• Customers’ options are either to find another provider (company, firm) or raise their voices to prompt changes in the services
  • Voice is a bottom up response
  • Do institutions/firms understand these options and do anything to retain customers?
freedom of speech
Freedom of speech

Article 19 of the International Covenant on Civil and Political Rights. UN agreement based on the Universal Declaration of Human Rights, accepted by most Democratic countries. Outlines that:

1. Everyone shall have the right to hold opinions without interference.

2. Everyone shall have the right to freedom of expression; this right shall include freedom to seek, receive and impart information and ideas of all kinds, regardless of frontiers, either orally, in writing or in print, in the form of art, or through any other media of his choice.

3. The exercise of the rights provided for in paragraph 2 of this article carries with it special duties and responsibilities. It may therefore be subject to certain restrictions, but these shall only be such as are provided by law and are necessary:

(a) For respect of the rights or reputations of others;

(b) For the protection of national security or of public order (ordre public), or of public health or morals.

freedom of the press
Freedom of the Press
  • Based on the article 19, Press must be free from Government intervention or censorship
  • Monitors censorship as well as violence against journalists worldwide.
media common knowledge
Media: Common Knowledge

Alexis de Tocqueville (1835)

“Only a newspaper can put the same thought at the same time before a thousand readers... A newspaper is not only able to suggest a common plan to many men; it provides them with the means of carrying out in common the plans that they have thought for themselves.”

media and good governance
Media and Good Governance
  • Monitors and checks governments’ performance and political abuse
  • Transparency of the democratic process
  • Accountability of bureaucracy and expenditure
  • A tool to prompt changes in behaviours and attitudes in the public: Participation in the electoral process and education of the electorate
  • Maximises awareness about wrong-doing in government
  • Coordination enhancing: simultaneity and repetition of messages ensures coordinated civil responses
check on governments
Check on Governments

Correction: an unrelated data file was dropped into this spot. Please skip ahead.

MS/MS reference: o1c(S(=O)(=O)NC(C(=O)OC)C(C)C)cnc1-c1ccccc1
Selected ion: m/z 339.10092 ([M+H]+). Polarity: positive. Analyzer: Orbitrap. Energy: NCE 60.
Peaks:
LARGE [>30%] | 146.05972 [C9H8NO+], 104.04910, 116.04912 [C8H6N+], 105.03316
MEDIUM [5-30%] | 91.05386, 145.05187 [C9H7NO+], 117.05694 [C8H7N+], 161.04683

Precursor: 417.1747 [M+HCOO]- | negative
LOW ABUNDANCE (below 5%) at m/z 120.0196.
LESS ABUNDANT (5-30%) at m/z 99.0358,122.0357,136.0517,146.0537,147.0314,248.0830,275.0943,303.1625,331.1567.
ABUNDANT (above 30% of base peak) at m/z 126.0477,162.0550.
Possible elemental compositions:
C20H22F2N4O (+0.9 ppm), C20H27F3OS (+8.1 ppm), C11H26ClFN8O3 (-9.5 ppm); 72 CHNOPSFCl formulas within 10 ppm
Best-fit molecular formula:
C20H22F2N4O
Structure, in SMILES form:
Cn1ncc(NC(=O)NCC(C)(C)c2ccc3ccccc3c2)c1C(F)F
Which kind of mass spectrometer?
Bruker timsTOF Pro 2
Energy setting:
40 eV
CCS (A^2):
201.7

Amartya Sen. Development as Freedom, 1999

Active political opposition (in democratic systems) and a FREE PRESS is the only mechanism to prevent famines (1999:181)

Politically competitive environment:

  • Opposition has the incentive to communicate the threat of famine to the public.
  • Free and independent media is the main means to communicating this to the masses.
coordination problem
Coordination problem

Coyne and Leeson, Media, Development and Institutional change, 2009

  • Citizens establishing limitations on government involves a coordination problem
  • Agreement on what needs to be limited. What and How?

Political scientist Barry Weingast: “a central step in the creation of limited government is that citizens... construct a mechanism that solves the coordination problem” (1995: 17)

the vladivideos
The Vladivideos
  • Vladimiro Montesinos was Chief of Intelligence Service for the President since 1990
  • He recorded over 1,000 videos bribing opposition members of parliament, judges and media companies
  • September 2000: One video bribing a member of parliament, was leaked to a small private TV not in his payroll.
  • National backlash that lead to the end of Fujimori’s mandate in Peru in 2000 when he escaped to Japan
vladivideos the evidence
Vladivideos: the evidence
  • The videos initiated a public backlash against the corruption of the government. Before this, lack of evidence discredited any attempts to uncover the widespread corruption
  • Repeated public airing created common knowledge of the corruption, leading to a concerted response against it
  • Media worked as a coordination mechanism for the population
  • Economists McMillan and Zoido (2004) analysed the bribes and found that owners of Media companies were paid over 100 times more than judges or members of parliament
kenya post election violence in 2007
Kenya: Post-Election violence in 2007

KENYA: Joshua Arap Sang on Kenya TV

The Hague Justice Portal profile of Joshua arap Sang says:

“the material presented to them by the Prosecutor provided grounds to believe

that Sang placed Kass FM at the disposal of the network, advertising the

organisation’s meetings and using his on-air position to spread hate messages

and incite violence by broadcasting false news regarding alleged murders of Kalenjins.”

some take away messages
Some take-away messages
  • Social Media: Quick and relatively unregulated media
  • Evidence of abuse is posted as YouTube videos and broadcasted on global media generating international support
  • Unless backed by solid evidence, social media is a source of mostly not trustworthy material which can cause confusion rather than coordinated response
  • Western media compiles information from tweets and blogs using them as a trusted reference creating distorted international public opinion
  • Media as a stakeholder in Governance